Then there is the fiscal disaster that is Kansas, where the courts have found school funding unconstitutional but there is no realistic remedy in sight. The legislature is divided about how to address a years’ long budget crisis stemming from big cuts to personal income taxes in 2012 and 2013.  The Associated Press’s John Hanna reported last week: “Top Republican legislators in Kansas on Tuesday cooked up an unappetizing budget-balancing stew of personal income tax increases and education spending cuts, defying GOP Gov. Sam Brownback on taxes and past court rulings on education funding.”  One state senate committee has proposed boosting income taxes while another suggests reducing state education aid by $279 per student. Hanna reports: “Kansas faces a projected shortfall of about $320 million in its current budget that must be closed before July 1 and total gaps of nearly $1.1 billion through June 2019.” Governor Brownback continues to insist, despite all evidence to the contrary, that the 2012-2013 personal income tax cuts will grow the economy.

The Center on Budget and Policy Priorities continues to warn: “Public investment in K-12 schools—crucial for communities to thrive and the U.S. economy to offer broad opportunity—has declined dramatically in a number of states over the last decade. Worse, most of the deepest-cutting states have also cut income tax rates, weakening their main revenue source for supporting schools. At least 23 states will provide less ‘general’ or ‘formula’ funding—the primary form of state support for elementary and secondary schools—in the current school year (2017) than when the Great Recession took hold in 2008.”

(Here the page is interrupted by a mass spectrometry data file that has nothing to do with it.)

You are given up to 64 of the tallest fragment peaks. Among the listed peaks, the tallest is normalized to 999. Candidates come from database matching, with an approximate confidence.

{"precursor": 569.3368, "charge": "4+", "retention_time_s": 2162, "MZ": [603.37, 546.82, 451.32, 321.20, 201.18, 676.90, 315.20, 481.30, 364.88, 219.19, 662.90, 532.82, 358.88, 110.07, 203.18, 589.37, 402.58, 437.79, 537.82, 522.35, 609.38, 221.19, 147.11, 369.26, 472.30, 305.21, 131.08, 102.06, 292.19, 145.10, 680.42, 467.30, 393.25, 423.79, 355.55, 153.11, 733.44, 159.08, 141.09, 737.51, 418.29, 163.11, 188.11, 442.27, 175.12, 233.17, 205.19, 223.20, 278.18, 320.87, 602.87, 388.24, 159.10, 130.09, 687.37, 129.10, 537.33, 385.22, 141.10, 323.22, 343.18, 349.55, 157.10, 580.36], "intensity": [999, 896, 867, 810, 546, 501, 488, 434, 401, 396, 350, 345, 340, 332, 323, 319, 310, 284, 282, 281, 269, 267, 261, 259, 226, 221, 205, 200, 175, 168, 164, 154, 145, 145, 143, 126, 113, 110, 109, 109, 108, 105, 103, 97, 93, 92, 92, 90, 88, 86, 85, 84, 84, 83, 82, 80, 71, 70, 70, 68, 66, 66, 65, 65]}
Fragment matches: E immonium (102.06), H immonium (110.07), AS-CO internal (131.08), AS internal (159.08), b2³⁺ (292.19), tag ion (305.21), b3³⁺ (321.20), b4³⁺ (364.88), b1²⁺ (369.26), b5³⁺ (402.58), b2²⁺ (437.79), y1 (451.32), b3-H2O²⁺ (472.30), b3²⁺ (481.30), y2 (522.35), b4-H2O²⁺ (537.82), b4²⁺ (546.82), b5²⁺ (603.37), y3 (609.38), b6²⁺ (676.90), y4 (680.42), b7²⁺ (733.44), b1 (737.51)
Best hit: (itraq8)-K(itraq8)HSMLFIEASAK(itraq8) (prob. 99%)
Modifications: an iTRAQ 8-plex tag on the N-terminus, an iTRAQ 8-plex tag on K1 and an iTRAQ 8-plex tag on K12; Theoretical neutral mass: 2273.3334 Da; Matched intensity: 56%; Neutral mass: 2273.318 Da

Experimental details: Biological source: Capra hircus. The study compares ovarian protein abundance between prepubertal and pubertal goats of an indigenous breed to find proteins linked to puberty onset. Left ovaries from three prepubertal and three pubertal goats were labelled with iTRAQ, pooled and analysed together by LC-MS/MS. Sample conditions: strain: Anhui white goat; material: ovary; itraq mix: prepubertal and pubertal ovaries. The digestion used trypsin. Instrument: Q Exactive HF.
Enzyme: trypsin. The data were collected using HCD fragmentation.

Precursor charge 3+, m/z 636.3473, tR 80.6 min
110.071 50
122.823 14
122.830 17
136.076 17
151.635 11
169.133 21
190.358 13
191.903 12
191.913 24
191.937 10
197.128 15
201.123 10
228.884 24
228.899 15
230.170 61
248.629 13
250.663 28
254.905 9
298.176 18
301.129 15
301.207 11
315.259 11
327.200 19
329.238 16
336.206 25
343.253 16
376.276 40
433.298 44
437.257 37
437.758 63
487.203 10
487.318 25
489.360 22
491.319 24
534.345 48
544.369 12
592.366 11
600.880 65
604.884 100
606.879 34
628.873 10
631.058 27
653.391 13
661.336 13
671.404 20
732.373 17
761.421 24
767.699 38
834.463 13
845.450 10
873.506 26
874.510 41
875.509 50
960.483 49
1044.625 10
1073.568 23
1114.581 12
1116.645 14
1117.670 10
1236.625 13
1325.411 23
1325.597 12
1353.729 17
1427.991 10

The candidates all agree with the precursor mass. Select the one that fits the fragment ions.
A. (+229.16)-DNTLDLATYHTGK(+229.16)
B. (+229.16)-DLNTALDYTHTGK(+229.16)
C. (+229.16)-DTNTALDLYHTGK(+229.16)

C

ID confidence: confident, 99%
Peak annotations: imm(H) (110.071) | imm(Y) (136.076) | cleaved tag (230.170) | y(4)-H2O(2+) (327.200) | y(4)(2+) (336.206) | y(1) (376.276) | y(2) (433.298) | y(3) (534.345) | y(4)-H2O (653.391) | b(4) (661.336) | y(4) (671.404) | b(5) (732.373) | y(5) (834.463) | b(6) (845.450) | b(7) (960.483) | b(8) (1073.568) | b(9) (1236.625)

“Flush with cash” is not the phrase I’d use to characterize this situation.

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Privatization of Education Won’t Erase Savage Inequalities

For generations our society has committed itself to the provision of public education—publicly funded, universally available, and accountable to the public—as the best institution for balancing the needs of each particular child and family with the need to crate a system that secures the rights and addresses the needs of all children.

New articles published this week trace two specific ways we are veering from these ideals.

In the New York Times, Eduardo Porter reports that In Public Education, Edge Still Goes to Rich.  Porter quotes Andreas Schleicher, who manages international educational assessments for the Organization for Economic Cooperation and Development (O.E.C.D.): “The bottom line is that the vast majority of O.E.C.D. countries either invest equally into every student or disproportionately more into disadvantaged students.  The U.S. is one of the few countries doing the opposite.”  Porter provides stunning numbers that document educational investment disparities reminiscent of the Savage Inequalities Jonathan Kozol reported 22 years ago.  According to Porter, “In New York… in 2011 the value of property in the poorest 10 percent of school districts amounted to some $287,000 per student…. In the richest districts it amounted, on average, to $1.9 million.”  Porter reports that spending per-pupil across the states ranges from $19,000 in New York to $8,200 in Tennessee to $5,321 in Alpine, Utah.